In Finland, the soil is particularly poor in Selenium and in the past, the population in Finland has had high levels of selenium deficiency. In 1984, the Finnish Ministry of Agriculture and Forestry decided to implement selenium supplementation through fertilizers to increase the very low concentration of selenium in the nation’s food chain. Since the 1970s, the National Public Health Institute has been monitoring the blood selenium levels of the Finnish adult population.
The effects of this policy have been monitored and the amount of selenium that is added to fertilizers has been adjusted twice on the basis of research results. In 1990, the program was so successful in raising the amount of selenium in plants and, consequently, the human selenium status that the higher application was removed. Today, the amount of selenium added to fertilizers is 10 milligrams per kilogram.
Since the selenium supplementation of fertilizers, the selenium levels of Finnish foods have clearly risen, which has consequently enhanced the blood selenium levels of the population. As a result, the consumption of Selenium is adequate, and a satisfactory selenium status in children and adults is appreciated.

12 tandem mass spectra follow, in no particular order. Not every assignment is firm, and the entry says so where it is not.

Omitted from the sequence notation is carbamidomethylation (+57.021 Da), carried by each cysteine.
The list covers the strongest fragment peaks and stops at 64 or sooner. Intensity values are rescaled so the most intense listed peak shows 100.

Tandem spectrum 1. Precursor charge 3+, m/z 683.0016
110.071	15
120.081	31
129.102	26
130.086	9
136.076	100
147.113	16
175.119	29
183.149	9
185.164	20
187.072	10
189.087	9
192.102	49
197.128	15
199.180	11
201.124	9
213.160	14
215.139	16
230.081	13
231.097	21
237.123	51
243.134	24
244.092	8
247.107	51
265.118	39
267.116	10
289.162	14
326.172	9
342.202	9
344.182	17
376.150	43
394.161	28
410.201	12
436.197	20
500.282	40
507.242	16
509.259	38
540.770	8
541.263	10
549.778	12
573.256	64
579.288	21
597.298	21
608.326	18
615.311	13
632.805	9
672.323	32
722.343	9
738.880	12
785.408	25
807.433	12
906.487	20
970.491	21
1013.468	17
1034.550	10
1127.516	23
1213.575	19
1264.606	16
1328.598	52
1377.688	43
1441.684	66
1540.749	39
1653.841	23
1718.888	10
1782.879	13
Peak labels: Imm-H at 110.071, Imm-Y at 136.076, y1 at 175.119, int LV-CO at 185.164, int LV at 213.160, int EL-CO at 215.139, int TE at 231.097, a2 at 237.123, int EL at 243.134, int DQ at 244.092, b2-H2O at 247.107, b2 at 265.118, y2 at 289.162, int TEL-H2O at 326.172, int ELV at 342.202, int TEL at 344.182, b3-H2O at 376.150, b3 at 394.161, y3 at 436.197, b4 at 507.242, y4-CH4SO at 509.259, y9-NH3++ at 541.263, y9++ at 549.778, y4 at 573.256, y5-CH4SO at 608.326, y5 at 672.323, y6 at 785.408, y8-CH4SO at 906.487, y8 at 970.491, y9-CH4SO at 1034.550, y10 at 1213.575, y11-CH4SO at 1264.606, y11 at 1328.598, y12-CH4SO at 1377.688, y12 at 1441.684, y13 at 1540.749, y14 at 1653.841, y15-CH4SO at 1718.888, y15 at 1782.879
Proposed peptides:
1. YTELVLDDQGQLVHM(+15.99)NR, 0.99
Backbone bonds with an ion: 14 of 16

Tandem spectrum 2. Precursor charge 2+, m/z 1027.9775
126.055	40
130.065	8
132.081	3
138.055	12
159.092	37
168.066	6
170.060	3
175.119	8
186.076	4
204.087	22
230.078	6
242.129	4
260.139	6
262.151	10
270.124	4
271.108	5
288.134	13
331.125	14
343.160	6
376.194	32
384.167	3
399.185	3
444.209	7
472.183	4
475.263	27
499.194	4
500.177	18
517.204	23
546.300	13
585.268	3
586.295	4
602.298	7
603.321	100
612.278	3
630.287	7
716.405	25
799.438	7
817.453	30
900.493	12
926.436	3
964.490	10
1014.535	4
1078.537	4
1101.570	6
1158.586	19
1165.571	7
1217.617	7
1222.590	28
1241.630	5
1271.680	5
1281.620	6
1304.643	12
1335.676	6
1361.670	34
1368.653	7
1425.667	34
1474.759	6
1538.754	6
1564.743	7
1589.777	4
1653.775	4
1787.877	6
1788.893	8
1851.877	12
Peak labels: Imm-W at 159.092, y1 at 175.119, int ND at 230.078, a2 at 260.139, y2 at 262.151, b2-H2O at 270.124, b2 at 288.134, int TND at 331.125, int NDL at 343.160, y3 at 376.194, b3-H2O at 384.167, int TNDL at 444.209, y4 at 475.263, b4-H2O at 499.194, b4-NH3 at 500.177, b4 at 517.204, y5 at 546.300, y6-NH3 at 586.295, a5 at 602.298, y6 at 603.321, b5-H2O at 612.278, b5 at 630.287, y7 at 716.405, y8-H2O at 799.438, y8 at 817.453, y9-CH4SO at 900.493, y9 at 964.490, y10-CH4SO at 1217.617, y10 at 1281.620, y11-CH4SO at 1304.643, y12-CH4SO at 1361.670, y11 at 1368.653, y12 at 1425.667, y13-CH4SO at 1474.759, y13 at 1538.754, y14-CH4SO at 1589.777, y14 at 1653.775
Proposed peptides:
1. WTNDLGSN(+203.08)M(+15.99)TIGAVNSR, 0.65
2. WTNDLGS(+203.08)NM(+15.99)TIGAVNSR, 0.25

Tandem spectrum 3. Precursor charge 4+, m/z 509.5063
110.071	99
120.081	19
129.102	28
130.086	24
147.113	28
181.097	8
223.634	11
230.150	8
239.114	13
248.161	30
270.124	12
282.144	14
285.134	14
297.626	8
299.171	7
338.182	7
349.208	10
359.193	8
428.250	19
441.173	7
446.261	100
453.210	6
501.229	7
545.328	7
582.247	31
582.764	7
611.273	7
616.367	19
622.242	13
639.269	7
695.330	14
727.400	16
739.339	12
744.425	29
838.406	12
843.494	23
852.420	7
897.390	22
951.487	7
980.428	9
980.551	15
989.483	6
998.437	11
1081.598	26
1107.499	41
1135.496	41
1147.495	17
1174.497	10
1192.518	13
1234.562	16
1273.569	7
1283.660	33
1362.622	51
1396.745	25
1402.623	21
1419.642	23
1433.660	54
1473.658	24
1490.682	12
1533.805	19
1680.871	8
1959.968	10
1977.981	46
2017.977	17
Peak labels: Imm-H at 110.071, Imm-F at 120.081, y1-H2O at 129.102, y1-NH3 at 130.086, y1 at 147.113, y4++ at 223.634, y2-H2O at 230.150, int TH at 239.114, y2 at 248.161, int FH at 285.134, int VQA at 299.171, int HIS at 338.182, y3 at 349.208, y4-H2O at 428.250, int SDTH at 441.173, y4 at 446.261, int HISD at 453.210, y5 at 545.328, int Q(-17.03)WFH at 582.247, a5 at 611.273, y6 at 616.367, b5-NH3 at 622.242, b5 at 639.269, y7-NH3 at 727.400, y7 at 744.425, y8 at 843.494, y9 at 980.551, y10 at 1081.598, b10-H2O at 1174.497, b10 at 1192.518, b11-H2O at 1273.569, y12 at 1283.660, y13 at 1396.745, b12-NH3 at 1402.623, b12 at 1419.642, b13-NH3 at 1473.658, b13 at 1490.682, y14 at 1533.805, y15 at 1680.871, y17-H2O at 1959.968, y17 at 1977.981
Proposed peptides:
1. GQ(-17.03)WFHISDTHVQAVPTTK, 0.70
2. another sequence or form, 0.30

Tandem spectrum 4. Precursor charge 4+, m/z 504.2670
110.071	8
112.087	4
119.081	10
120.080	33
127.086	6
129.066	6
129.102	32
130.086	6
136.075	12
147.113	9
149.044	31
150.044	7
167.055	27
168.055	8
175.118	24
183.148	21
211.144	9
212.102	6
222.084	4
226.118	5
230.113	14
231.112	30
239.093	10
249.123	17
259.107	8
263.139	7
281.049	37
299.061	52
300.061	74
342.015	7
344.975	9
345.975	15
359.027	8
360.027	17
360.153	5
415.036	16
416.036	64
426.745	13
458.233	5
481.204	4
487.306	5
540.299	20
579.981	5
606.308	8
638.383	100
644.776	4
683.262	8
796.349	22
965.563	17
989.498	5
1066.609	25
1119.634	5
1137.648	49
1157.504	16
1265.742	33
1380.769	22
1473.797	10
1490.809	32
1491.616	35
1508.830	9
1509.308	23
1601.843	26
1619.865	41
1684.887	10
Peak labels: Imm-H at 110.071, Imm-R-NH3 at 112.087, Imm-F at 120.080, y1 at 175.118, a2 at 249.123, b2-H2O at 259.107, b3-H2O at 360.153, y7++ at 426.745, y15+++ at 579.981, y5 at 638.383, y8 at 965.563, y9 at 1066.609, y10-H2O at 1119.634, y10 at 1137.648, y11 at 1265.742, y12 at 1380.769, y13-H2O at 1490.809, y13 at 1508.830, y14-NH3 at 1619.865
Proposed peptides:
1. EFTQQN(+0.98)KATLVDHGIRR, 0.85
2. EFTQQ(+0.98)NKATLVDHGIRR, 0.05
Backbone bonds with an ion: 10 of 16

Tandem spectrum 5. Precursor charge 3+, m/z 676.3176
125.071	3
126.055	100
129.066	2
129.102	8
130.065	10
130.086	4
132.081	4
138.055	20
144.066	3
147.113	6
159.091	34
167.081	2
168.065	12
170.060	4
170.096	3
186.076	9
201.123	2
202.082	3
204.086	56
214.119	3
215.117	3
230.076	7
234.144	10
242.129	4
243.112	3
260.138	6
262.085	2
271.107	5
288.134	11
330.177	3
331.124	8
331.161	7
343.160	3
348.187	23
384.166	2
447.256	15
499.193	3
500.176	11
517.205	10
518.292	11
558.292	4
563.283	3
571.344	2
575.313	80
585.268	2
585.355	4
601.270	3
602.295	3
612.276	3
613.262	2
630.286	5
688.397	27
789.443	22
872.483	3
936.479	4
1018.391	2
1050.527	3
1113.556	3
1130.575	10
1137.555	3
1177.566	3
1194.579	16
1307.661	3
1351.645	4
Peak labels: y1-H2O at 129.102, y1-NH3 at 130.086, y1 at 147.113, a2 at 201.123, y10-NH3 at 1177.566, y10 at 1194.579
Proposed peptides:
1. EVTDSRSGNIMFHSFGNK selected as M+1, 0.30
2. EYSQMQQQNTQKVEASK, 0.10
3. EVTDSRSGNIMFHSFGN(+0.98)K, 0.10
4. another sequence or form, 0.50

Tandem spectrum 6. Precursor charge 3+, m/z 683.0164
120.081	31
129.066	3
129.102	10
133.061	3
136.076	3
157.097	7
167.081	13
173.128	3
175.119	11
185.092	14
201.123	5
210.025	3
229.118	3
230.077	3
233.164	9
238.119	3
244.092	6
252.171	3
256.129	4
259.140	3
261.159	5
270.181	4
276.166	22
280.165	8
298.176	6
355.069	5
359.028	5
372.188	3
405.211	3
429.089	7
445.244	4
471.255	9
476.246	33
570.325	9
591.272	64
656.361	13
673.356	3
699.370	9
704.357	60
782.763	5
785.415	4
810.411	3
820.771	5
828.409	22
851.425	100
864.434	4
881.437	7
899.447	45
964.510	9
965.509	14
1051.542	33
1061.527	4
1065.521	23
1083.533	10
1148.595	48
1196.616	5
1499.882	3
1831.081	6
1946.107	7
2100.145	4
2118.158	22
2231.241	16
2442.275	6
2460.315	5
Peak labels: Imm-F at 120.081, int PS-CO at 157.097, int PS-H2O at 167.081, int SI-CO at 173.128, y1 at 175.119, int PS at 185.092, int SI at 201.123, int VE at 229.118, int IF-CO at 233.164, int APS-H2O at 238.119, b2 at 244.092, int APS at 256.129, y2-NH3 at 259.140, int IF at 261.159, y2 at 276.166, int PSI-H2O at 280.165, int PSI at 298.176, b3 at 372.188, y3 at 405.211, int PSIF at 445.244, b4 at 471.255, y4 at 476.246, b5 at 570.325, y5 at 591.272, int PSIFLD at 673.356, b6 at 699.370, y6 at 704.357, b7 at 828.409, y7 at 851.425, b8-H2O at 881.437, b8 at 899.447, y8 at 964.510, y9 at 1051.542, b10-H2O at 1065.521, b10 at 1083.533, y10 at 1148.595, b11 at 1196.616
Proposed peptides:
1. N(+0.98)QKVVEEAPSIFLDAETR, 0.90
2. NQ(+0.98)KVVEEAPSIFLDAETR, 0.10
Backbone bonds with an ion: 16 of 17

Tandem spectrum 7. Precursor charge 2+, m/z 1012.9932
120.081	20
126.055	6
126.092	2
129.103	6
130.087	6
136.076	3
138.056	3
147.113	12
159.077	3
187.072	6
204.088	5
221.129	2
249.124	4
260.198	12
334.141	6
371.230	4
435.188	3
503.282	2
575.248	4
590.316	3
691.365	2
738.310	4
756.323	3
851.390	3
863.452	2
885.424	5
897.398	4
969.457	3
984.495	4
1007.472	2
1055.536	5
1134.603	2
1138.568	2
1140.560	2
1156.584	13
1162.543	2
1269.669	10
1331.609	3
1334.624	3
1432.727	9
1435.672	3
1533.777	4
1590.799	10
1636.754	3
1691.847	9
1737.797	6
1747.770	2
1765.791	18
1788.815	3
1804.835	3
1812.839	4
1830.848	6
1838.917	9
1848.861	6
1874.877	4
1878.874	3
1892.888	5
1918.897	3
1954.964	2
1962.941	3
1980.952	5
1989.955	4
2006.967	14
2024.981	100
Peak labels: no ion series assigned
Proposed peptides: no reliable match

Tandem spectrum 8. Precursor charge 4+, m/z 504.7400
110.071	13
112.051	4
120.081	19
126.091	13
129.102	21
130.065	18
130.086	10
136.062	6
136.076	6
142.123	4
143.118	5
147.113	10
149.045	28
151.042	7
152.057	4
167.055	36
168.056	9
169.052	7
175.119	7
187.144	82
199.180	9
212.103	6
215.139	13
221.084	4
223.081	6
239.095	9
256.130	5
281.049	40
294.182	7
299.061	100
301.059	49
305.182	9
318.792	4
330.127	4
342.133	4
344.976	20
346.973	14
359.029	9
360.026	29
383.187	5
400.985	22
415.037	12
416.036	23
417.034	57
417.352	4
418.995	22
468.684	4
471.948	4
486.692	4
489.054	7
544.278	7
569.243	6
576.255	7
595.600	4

The Finnish experience of selenium fertilization is unique in the world and demonstrates the safety, effectiveness and cost-efficiency of this practice to raise Selenium levels in a population. Such a policy could be replicated in other countries where micronutrient deficiencies in soil are targeted. For example, in New Zealand and some mountainous regions of China, the amounts of Selenium in soils have also been found to be scarce.
Micronutrient supplementation through fertilizers in Finland demonstrates the importance of fertilizers as an effective agricultural tool to improve the nutritional health of people in many parts of the world.